Owning an unwanted house can be expensive.
In the 1 ½ years that Ed Tuttle, 31, has tried to sell his unoccupied brick one-story in Oklahoma City, he has hired people to mow the lawn, regrout tile, stage the home, repair a squirrel-eaten hole in the roof, trap squirrels in the attic and fix a blown-down fence.
"It's an absolute nightmare maintaining it," said Tuttle, who has moved to Rockville, Md., for a job. He spends an average of $500 a month for utilities and maintenance at the empty house, along with the $1,600 mortgage payment. "It's absolutely the most frustrating and demoralizing thing in the world."
Home owners who want to sell but can't in the poor economy are unhappy to be doing repairs and upgrades they hoped would be a new owner's responsibility. Those who have given up on selling or refuse to risk losing money on a sale are redecorating, landscaping and remodeling when they can afford it to try to enjoy the homes they are stuck in.
The number of people who moved in 2008 was the smallest since 1962, according to the Census Bureau. About 35.2 million people changed residences in 2008, down from 38.7 million in 2007.
The slowdown means a lot of people are living in houses they have outgrown, and some empty-nesters and others are stuck with too much space.
Michael Puhala, 38, said he and his wife bought the biggest house they could afford when they moved to Scottsdale, Ariz., in 2005. Now they want a smaller one to free up cash for other expenses. They tried to sell their house for two years before taking it off the market recently after more than 100 showings, three real estate agents, one failed contract and one lowball offer, Puhala said. They had lowered the price from $1.06 million to $728,000.
People touring the home complained that the kitchen was outdated and that a neighboring house seemed to encroach on the lot's privacy, so the Puhalas upgraded to stainless-steel appliances and planted two giant ficus trees out back.
Puhala said he was not willing to spend thousands of dollars to add granite counters or other major updates to the kitchen.
"In a buyer's market, almost anything you've done to your house, it's not true that you are not going to lose money," he said.
Remodelers say home improvement projects often are less elaborate than in past years.
Joel Bell, executive vice president of Handyman Connection, a Cincinnati chain of craftsmen, said he has noticed more people staying in their current homes and deciding to spend money on remodeling projects.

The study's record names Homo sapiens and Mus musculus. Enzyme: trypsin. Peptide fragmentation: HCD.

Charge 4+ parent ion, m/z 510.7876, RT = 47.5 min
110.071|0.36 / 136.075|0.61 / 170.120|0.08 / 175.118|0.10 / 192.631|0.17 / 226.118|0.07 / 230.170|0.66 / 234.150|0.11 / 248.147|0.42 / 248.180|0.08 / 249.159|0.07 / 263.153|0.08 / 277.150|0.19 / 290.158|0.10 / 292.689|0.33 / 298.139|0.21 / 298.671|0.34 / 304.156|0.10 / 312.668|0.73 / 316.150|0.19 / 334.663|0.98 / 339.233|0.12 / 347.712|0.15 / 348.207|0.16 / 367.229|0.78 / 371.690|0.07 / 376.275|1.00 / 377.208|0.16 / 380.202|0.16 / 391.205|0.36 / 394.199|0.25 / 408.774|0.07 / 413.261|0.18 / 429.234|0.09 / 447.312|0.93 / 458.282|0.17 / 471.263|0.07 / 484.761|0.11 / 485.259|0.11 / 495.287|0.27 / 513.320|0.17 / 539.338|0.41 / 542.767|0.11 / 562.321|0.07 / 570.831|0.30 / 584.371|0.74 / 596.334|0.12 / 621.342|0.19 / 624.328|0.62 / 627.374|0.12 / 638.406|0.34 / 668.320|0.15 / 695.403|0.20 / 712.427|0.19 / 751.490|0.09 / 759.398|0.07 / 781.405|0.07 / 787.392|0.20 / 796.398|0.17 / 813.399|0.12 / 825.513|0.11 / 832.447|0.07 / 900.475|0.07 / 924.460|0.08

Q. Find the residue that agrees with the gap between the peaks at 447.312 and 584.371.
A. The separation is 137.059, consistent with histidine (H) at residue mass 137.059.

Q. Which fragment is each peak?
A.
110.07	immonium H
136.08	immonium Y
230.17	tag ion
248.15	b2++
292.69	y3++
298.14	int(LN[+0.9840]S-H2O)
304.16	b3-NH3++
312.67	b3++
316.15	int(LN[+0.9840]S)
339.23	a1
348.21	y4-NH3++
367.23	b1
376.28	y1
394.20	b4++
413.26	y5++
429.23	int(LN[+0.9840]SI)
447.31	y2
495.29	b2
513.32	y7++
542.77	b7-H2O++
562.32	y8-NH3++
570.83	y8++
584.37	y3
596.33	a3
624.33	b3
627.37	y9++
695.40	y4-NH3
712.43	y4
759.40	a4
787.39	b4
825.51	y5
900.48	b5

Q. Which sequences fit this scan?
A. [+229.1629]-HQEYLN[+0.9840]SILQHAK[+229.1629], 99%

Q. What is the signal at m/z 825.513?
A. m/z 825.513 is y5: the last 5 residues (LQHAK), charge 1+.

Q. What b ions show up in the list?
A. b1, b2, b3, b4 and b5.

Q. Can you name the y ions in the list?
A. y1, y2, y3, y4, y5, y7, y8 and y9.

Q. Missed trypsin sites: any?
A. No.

People taking on bathroom or kitchen remodels have more often been completing the projects in phases, or choosing to replace counters and fixtures instead of overhauling the entire room, said Greg Miedema, president of Dakota Builders in Tucson, Ariz.
Some people waiting to sell their homes in hopes of a higher price are doing upgrades to try to compete better.
Jessica von Wallenstein, 25, wants to remodel the kitchen in her townhouse in Hopedale, Mass., because she has decided not to move until her home's value increases. A real estate agent suggested that she and her husband list the home for $235,000, $45,000 less than they paid for it.
"My heart just dropped," von Wallenstein said.
So they're delaying plans to move to a larger home, and Jessica's husband, Cory von Wallenstein, will continue driving 1 ½ hours to his job in New Hampshire.
When Kelly Land first started trying to sell her house in the western North Carolina mountains three years ago, she said she was in a panic to get out of the house and felt she couldn't spend more money on improvements. Her family wants to return to the town where they used to live, about 10 miles from their current house in Barnardsville, she said. But Land, 42, won't go along with her real estate agent's suggestion to lower the sale price by $120,000.
With the house on the market for a third summer and showings slowing to one every few months, Land figures her family will stay at least two more years. She decided to spend $17,000 this year to hire an interior designer, and buy custom curtains and new furniture. She would like to put a kitchenette and shower in the basement and add to the landscaping.
"We're never going to get this money out of this house at this point, but is anybody going to?" she said. "We feel like we're kind of investing in our own life anyway."